J.B. Holmes was 9 when he joined the Taylor County High golf team. He played collegiately for Kentucky, and at 23 burst onto the Tour with a seven-stroke victory at the 2006 Waste Management Phoenix Open in just his fourth start. He won the 2008 WMPO, led through 36 holes at that year’s PGA at Oakland Hills, and went 2-0-1 for the winning U.S. Ryder Cup team at Valhalla Golf Club in Louisville.
For the longest time most everything went right. And then it didn’t. Brain surgeries. Tennis elbow. Broken ankle. Divorce.
“It was one thing after another,” says Holmes, whose revival has been one of the biggest stories of this season, and who will look to improve on his two second-place finishes in 2015 at this week’s Arnold Palmer Invitational. “But this year has been a lot of fun, so far. The biggest thing is my schedule has been so solidified. I wasn’t in the U.S. Open, and now I am. I wasn’t in the British Open, and now I am. I’m in all the WGCs. It’s been nice.”
What happened to J.B. Holmes? The short answer is life happened.
He first was sidetracked by the dissolution of his first marriage, which he says was “definitely part of” his six-year slump. He came into the final round of the 2010 BMW Championship looking like a good bet to qualify for the Tour Championship, which would set him up for the top tournaments the following year, but shot 78 and dropped to 34th in the FedEx Cup standings.
“I think I ended up missing by one stroke,” he says now.
Still, he bounced back, racking up top-15 finishes in seven of his first 10 stroke-play starts in 2011, culminating with a T-6 at the Players Championship in May. That’s when he began to feel vertigo-like symptoms that began to affect his play. He tried to push through it, but he quit three months later after an opening-round 80 at the PGA Championship. Diagnosis: chiari malformations in his cerebellum.
Surgery went well, but every time Holmes tried to come off the steroids he got splitting headaches. He was also vomiting, so he was airlifted to Johns Hopkins Hospital in Baltimore. It turned out he was allergic to the glue that surgeons used to affix a titanium plate to the base of his skull, and after a second operation he didn’t hit a ball for almost six months.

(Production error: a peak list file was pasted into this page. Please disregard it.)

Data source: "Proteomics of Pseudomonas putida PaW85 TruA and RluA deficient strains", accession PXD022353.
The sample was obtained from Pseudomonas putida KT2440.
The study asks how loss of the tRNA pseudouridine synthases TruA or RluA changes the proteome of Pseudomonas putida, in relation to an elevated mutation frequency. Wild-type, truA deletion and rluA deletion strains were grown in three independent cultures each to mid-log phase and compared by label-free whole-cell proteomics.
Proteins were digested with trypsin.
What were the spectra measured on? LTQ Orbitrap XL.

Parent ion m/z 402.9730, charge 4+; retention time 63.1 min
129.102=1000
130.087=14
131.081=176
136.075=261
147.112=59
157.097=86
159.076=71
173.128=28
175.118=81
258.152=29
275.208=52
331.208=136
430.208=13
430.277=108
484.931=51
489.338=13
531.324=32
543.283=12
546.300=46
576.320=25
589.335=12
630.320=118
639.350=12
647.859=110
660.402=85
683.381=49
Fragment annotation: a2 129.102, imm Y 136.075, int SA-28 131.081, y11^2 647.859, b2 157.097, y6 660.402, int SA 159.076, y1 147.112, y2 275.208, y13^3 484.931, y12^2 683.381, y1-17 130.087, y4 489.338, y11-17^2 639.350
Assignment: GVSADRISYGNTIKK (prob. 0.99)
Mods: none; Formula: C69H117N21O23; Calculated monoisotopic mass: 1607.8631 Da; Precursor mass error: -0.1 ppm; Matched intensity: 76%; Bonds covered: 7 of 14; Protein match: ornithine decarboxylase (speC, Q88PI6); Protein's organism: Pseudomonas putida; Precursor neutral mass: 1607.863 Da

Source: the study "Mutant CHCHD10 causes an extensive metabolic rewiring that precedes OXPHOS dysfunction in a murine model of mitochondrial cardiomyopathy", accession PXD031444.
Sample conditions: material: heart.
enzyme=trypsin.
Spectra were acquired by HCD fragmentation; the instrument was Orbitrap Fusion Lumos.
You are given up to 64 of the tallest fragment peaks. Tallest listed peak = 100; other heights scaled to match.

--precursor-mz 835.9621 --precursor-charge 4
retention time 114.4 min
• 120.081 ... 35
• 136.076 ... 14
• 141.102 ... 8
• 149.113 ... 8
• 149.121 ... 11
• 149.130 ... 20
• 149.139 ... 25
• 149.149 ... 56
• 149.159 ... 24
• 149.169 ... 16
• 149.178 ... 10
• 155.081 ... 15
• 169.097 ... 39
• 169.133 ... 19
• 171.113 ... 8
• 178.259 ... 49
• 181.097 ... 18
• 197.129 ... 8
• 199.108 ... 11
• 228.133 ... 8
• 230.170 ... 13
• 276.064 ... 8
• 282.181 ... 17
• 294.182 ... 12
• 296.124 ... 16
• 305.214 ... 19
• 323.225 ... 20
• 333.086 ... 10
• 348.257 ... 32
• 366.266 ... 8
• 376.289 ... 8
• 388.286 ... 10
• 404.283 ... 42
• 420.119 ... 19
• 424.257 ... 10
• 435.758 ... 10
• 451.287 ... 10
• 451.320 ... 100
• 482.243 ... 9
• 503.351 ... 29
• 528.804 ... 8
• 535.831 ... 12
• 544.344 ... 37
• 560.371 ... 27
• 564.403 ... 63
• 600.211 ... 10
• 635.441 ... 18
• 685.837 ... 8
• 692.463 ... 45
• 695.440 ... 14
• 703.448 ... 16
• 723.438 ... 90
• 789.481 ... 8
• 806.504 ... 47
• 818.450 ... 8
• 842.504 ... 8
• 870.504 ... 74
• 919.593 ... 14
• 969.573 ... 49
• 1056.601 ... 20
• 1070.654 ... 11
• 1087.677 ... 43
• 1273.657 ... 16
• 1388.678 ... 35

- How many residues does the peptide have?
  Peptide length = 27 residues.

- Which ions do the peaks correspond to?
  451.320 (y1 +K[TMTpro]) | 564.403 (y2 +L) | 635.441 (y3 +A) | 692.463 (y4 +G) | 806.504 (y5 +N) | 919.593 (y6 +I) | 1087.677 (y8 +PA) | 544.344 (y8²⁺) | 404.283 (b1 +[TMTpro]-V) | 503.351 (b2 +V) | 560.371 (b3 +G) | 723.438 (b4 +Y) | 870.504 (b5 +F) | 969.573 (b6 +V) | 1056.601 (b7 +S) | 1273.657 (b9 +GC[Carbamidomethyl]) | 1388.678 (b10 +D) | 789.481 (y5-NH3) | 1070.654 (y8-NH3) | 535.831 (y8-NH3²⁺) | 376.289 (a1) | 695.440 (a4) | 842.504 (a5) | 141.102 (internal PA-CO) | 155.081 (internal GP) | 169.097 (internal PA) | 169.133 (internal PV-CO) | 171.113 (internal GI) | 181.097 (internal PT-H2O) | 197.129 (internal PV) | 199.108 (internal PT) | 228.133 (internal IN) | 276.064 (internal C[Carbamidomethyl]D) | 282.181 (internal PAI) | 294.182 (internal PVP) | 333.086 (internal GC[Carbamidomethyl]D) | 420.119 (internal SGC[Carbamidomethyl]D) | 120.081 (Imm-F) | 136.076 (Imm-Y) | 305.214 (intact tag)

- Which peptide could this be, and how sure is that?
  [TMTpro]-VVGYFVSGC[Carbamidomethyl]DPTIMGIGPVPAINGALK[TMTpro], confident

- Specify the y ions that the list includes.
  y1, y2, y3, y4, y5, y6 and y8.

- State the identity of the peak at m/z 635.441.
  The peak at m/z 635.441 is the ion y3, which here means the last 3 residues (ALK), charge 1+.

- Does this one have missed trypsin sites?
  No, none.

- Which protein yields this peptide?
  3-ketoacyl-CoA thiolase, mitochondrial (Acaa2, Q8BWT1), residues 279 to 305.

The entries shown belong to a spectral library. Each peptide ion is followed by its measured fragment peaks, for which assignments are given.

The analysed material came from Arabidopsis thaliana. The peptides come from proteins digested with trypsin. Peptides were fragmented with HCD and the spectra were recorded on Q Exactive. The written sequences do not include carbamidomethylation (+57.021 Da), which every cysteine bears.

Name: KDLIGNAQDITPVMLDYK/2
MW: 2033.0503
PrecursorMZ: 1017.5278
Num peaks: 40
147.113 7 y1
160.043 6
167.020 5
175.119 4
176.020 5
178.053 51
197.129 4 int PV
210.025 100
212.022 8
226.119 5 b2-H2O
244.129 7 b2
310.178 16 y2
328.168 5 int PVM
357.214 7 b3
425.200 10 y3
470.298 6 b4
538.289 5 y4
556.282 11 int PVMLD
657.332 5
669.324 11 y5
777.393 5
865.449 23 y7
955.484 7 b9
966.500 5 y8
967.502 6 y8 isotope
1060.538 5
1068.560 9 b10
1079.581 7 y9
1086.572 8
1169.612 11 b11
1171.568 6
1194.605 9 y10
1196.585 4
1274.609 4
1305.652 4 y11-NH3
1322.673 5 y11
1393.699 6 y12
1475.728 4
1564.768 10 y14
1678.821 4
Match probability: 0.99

Brain surgery begat tennis elbow. When Holmes returned to golf at the end of 2011, he hit so many balls in an effort to make up for lost time he wrecked his left arm. Again he tried to play through the pain, getting shots in the elbow until March 2013, when he crashed while in-line skating with then fiancée Erica Kahlbin, breaking his ankle. He says the spill was a blessing, sort of, because it prompted him to get elbow surgery.
“That was probably the low point,” Holmes says now.
Last year, playing on a major medical extension, Holmes had 19 events in which he had to earn $580,000 to keep his card, but he did more than that with his third-career Tour win at the Wells Fargo.
Though he hasn’t won, this year has been even better. He lost to Jason Day in a playoff at the Farmers Insurance Open at Torrey Pines, and playing for the first time with a custom-built Fujikura shaft in his driver, Holmes shot a 10-under 62 in the wind-swept opening round of the WGC-Cadillac at Doral.
Although he would finish second again after a final-round 75 (“It just wasn’t my day,” he said) his 62 was epic — four strokes better than the next best score and 111⁄2 shots lower than the field average.
Holmes, who has made $1.75 million this year and risen to a career-best 19th in the world, is in a better place off the course too. He’s eating better and working out. He and Erica wed in May 2013 and, he says, they will soon start trying to have kids. For now they’re content chasing their golden doodle, Ace, around their new home in Bradenton, Fla.
“Everything is new,” says Holmes’s agent, Terry Reilly. “This has been such a fresh start for J.B., and he is so much more balanced in his life. He’s not worried about a golf score or anything else, and as a result he’s shooting the numbers he is,.”
On the day Holmes shot 62 in Miami, Reilly was on Long Island, N.Y., at a funeral for his first cousin, who died of a heart attack at 53. Still shaken by the loss, Reilly collected himself and wrote his client a congratulatory text. Holmes’s reply: Thanks Terry, we had a lot of fun out there today. I know your cousin had my back today. God is good.
“That’s who J.B. Holmes is right now,” Reilly says. “He’s in such a good place. He worked hard to make sure there were no stones unturned in his world. That’s why I’m really excited for the next few years.”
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